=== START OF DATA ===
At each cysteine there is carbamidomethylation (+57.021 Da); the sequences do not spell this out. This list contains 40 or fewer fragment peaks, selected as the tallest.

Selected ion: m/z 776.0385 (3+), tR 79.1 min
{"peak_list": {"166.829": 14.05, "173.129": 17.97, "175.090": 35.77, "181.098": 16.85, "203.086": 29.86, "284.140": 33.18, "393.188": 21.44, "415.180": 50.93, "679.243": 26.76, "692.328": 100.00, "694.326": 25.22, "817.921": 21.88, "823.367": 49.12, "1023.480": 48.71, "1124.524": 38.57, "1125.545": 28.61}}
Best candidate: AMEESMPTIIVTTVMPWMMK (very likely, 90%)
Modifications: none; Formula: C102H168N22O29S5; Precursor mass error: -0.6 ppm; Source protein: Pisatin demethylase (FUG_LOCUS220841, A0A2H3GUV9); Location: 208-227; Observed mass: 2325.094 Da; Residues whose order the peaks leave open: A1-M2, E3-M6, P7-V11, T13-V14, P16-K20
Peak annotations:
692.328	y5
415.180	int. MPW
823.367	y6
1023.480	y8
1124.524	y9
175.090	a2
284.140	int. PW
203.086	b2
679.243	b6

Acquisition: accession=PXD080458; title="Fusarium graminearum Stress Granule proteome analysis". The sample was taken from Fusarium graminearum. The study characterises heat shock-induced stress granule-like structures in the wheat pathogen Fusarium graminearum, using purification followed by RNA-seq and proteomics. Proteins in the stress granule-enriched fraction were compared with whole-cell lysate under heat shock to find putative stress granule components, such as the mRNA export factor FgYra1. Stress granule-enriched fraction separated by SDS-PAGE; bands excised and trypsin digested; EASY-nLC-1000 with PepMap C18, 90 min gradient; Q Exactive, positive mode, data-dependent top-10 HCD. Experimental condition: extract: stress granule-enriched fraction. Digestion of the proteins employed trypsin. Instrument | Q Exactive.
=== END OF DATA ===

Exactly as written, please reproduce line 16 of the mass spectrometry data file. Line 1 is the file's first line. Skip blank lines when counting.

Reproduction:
Acquisition: accession=PXD080458; title="Fusarium graminearum Stress Granule proteome analysis". The sample was taken from Fusarium graminearum. The study characterises heat shock-induced stress granule-like structures in the wheat pathogen Fusarium graminearum, using purification followed by RNA-seq and proteomics. Proteins in the stress granule-enriched fraction were compared with whole-cell lysate under heat shock to find putative stress granule components, such as the mRNA export factor FgYra1. Stress granule-enriched fraction separated by SDS-PAGE; bands excised and trypsin digested; EASY-nLC-1000 with PepMap C18, 90 min gradient; Q Exactive, positive mode, data-dependent top-10 HCD. Experimental condition: extract: stress granule-enriched fraction. Digestion of the proteins employed trypsin. Instrument | Q Exactive.